Presidential elections - October 2015
In an increasingly populated race and a rigorous 24 hour news cycle candidates struggle to stand out, and online presence is a crucial battlefield.
The SimilarWeb data team is closely following shifting trends as reflected in online traffic and engagement on the candidates’ websites. This report reveals (insights into the top 10 candidates’ websites (ranked by the number of visits and how their online strategies have changed over time and circumstances.
Published on: Mar 4, 2016
Transcripts - Presidential elections - October 2015
July - September 2015 Insights Report
Where is traffic coming from? Search traffic
Social Media traffic Conclusion and recommendation
// Direct traffic
// Traffic from E-mail
// Traffic from Referrals
// Paid search
// Issues-based search traffic
U.S. Presidential Elections
July - September 2015
The campaign for the U.S. presidential elections is in full swing, with just over
a year left before election day. Many candidates entered the running over the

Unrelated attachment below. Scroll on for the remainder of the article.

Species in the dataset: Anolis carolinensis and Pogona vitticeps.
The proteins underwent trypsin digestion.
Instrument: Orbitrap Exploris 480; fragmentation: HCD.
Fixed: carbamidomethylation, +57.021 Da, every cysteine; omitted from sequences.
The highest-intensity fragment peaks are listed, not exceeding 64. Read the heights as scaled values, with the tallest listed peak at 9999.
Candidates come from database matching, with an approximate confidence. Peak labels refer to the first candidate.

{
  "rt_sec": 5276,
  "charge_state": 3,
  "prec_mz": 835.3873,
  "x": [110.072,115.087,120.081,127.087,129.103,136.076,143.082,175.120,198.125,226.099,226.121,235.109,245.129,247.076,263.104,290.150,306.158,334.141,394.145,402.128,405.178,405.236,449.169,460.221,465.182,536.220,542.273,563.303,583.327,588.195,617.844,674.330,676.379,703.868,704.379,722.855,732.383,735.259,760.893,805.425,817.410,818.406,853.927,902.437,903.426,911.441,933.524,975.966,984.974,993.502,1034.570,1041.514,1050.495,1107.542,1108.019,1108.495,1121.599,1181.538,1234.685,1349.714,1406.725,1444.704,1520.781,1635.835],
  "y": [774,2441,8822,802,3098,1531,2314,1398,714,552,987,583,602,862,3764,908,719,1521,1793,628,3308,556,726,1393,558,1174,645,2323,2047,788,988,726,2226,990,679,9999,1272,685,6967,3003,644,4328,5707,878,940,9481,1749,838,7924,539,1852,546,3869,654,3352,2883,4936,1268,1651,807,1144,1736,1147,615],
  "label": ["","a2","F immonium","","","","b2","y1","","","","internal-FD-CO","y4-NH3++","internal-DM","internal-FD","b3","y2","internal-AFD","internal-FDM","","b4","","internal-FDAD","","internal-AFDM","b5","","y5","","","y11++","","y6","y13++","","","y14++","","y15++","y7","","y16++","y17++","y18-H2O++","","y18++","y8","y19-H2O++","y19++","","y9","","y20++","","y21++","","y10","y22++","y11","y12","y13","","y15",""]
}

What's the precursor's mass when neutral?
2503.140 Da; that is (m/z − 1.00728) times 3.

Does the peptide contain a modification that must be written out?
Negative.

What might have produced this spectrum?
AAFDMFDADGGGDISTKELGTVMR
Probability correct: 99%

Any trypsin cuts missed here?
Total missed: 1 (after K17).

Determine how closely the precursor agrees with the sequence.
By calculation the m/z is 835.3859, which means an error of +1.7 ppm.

summer, and some have already dropped out.
In an increasingly populated race and a rigorous 24 hour news cycle,
candidates struggle to stand out, and online presence is a crucial battlefield.
The SimilarWeb data team is closely following shifting trends as reflected in
online traffic and engagement on the candidates’ websites. This report reveals
insights into the top 10 candidates’ websites (ranked by the number of visits),
and how their online strategies have changed over time and circumstances.
‘Bernie’ has more traffic than all the candidates combined
Bernie Sanders is well ahead of all candidates from every party in terms of the
sheer volume of traffic to his website, with over 5 million visits in September.
The four leading candidates (Sanders, Hillary Clinton, Donald Trump and Ben